An annual campaign has been launched in the Northern Region to spray households to prevent the spread of malaria. The spraying is known as “Indoor Residual Spraying,” which is the application of long-acting insecticides on the walls of houses in order to kill malaria-carrying mosquitoes that land close to where people sleep.
Dr. Eric Tongren, Resident Advisor with USAID/Ghana, President’s Malaria Initiative, remarked on the impressive results of malaria prevention interventions in the Northern region over recent years: “In the Northern region, we have seen a significant reduction in malaria prevalence in children under five — from 40 percent in 2014 to 25 percent in 2016, based on household surveys. Malaria deaths also dropped by a remarkable 71 percent in the Northern region between 2015 and 2017.
These are amazing accomplishments, but we have seen in the past that a resurgence of malaria is possible if we become complacent and reduce our efforts. We must stay focused on our goal of eliminating malaria in Ghana.”
The USAID President’s Malaria Initiative works across 24 countries in Africa to equip countries to plan and implement indoor residual spraying programs and other proven, life-saving malaria vector control interventions, with the overall goal of reducing the burden of malaria. In Ghana, USAID works with the National Malaria Control Program and the Noguchi Medical Research Institute to detect and respond to insecticide resistance and indoor residual spraying efficacy through the monitoring of malaria-carrying mosquitoes. To ensure that the interventions are properly adopted by communities, USAID supports social behavior change communication and mobilization activities to increase acceptance of vector control interventions.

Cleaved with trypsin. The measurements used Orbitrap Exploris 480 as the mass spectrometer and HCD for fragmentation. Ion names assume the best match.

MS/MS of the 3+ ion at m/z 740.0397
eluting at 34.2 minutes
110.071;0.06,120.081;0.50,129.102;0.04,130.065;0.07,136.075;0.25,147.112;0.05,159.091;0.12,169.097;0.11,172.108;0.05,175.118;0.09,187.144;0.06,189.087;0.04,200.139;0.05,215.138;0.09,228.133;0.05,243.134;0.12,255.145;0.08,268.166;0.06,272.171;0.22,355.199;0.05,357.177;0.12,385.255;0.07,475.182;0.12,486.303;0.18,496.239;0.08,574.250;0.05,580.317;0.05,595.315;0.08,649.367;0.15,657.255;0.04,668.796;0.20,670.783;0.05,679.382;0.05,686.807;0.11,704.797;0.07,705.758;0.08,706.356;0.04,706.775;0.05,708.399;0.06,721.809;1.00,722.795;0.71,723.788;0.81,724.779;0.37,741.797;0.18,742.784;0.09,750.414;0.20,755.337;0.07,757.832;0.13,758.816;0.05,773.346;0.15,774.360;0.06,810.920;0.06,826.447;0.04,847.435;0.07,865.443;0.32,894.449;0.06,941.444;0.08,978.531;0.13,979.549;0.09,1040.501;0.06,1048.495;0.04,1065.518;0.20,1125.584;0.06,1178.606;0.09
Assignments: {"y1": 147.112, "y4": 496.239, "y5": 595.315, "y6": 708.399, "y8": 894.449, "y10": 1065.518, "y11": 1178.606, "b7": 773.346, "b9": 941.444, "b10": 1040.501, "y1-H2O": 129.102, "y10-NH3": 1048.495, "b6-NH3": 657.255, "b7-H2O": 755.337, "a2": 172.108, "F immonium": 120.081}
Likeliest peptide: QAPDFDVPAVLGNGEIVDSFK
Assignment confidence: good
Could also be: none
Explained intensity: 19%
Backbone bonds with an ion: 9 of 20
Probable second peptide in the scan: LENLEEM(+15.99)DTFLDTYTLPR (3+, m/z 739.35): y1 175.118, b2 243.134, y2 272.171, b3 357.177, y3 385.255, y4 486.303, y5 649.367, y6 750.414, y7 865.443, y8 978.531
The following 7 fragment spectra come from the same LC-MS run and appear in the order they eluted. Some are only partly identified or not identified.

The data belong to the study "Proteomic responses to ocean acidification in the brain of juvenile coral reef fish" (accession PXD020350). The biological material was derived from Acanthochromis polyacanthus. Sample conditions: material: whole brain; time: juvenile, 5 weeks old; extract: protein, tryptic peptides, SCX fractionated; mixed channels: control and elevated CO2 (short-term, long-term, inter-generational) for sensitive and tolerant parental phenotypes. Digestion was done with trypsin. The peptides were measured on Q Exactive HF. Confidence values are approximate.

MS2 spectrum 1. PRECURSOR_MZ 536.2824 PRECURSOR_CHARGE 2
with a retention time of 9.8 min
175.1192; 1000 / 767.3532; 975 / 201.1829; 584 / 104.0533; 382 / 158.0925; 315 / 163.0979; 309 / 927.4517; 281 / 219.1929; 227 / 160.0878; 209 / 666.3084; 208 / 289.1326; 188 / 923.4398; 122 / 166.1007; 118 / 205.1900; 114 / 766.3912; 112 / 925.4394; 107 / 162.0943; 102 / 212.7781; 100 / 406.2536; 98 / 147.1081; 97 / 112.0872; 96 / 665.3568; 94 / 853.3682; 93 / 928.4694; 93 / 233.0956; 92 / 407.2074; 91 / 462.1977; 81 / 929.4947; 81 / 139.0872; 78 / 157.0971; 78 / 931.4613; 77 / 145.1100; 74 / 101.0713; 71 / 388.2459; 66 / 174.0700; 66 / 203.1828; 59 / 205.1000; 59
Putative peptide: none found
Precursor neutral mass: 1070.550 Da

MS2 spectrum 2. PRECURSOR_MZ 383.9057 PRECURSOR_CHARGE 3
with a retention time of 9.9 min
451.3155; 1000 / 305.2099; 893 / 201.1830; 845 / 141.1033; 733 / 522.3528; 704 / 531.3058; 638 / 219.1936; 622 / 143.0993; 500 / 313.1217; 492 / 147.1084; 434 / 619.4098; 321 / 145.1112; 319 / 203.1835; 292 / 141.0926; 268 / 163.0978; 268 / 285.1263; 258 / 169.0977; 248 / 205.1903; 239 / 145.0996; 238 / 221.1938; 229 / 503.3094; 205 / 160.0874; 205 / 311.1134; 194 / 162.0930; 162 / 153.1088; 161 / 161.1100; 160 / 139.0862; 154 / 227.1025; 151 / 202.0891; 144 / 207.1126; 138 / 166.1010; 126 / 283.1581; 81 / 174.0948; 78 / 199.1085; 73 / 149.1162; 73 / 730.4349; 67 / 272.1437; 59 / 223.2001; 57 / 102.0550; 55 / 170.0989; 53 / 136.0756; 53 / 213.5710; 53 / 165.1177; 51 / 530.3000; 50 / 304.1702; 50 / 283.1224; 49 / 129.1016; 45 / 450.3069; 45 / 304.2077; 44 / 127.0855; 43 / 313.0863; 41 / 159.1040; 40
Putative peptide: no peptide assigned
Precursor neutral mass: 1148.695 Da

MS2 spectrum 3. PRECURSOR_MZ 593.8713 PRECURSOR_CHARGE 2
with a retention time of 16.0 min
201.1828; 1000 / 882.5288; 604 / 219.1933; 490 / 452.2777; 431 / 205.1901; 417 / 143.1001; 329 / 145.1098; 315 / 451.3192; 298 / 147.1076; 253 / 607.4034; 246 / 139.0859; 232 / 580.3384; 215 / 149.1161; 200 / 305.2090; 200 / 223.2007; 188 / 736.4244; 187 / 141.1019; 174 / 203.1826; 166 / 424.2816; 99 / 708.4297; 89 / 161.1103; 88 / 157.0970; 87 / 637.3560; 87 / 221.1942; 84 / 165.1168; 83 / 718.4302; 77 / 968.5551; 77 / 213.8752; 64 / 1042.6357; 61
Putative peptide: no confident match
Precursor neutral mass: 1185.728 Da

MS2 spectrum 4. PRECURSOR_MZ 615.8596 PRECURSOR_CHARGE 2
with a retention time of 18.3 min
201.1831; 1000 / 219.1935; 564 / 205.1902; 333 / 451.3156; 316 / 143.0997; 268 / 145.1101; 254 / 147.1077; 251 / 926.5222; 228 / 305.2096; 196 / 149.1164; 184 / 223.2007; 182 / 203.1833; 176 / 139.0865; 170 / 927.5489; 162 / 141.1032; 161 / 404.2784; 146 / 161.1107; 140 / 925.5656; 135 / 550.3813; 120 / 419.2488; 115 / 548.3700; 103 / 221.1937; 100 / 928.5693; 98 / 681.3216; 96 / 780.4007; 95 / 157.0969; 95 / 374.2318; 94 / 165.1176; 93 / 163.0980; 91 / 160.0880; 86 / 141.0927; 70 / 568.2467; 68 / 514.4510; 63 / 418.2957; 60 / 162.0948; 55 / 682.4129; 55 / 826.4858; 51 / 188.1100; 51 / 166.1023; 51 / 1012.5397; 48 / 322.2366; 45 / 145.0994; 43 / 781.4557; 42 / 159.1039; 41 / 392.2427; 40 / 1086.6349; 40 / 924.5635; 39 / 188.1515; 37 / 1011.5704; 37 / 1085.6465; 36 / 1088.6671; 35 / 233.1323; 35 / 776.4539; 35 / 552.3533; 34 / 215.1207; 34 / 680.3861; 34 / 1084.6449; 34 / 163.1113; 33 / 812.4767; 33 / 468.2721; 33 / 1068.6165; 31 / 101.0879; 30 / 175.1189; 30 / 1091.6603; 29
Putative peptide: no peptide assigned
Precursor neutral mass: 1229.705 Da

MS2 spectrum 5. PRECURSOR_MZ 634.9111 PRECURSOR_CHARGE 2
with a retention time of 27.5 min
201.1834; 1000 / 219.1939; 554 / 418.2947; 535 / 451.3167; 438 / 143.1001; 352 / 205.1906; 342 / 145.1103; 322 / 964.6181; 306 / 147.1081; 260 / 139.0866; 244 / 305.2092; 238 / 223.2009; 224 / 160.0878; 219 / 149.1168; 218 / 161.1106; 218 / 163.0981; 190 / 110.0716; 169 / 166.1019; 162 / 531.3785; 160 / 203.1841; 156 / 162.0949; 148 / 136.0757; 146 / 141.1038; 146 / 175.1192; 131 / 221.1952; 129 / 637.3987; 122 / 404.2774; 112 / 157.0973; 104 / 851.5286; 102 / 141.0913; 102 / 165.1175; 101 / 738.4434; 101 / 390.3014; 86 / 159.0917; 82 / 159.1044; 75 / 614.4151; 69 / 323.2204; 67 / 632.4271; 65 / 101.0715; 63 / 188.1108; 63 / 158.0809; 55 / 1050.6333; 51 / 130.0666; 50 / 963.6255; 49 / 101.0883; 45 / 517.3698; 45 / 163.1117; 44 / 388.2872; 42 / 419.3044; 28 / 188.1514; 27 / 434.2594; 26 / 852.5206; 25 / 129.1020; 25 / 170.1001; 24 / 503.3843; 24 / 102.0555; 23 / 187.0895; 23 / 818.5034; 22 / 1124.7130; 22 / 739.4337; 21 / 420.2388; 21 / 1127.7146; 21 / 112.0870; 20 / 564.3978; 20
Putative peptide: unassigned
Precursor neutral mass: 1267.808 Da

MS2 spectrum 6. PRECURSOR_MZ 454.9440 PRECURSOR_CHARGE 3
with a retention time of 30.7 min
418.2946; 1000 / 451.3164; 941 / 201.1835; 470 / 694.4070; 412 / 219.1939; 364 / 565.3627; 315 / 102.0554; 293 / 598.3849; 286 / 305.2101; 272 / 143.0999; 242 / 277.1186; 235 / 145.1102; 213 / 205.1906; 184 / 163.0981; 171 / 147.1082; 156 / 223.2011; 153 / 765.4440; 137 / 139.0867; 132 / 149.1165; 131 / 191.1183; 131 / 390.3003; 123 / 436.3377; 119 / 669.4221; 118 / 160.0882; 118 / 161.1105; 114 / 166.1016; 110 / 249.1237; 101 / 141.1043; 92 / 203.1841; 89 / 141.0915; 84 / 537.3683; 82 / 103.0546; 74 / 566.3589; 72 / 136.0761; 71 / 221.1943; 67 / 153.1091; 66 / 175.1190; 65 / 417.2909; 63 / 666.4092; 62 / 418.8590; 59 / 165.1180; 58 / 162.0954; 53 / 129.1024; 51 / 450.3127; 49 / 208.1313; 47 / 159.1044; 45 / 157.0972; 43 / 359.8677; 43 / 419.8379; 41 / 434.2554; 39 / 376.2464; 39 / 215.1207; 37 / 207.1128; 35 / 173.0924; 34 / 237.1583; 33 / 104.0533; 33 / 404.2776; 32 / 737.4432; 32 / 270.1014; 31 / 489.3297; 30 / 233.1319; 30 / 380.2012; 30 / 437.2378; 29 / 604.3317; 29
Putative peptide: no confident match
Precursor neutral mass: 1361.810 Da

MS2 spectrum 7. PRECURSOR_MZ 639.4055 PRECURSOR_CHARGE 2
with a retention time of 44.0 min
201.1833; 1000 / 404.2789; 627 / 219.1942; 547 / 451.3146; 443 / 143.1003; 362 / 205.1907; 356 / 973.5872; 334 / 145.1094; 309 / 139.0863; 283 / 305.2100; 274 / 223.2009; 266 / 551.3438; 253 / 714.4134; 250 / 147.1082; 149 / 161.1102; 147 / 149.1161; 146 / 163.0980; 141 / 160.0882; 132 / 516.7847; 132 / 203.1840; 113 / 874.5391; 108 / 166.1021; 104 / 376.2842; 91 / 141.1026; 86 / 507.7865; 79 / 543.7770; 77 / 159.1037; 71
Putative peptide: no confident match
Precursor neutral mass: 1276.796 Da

In 2008, the Government of Ghana launched indoor residual spraying operations with support from the USAID President’s Malaria Initiative. Indoor residual spraying is a component of the Government of Ghana’s current National Malaria Control Strategy and Ghana’s Strategic Plan for Malaria Control 2014-2020, with the goal to “protect at least 80 percent of the population at risk with effective malaria prevention interventions by 2020.” From its initial launch in 2008, every annual indoor residual spraying campaign in Ghana sprays more than 300,000 structures and protects more than 800,000 people, especially children and pregnant women, from malaria in targeted districts in the Northern Region.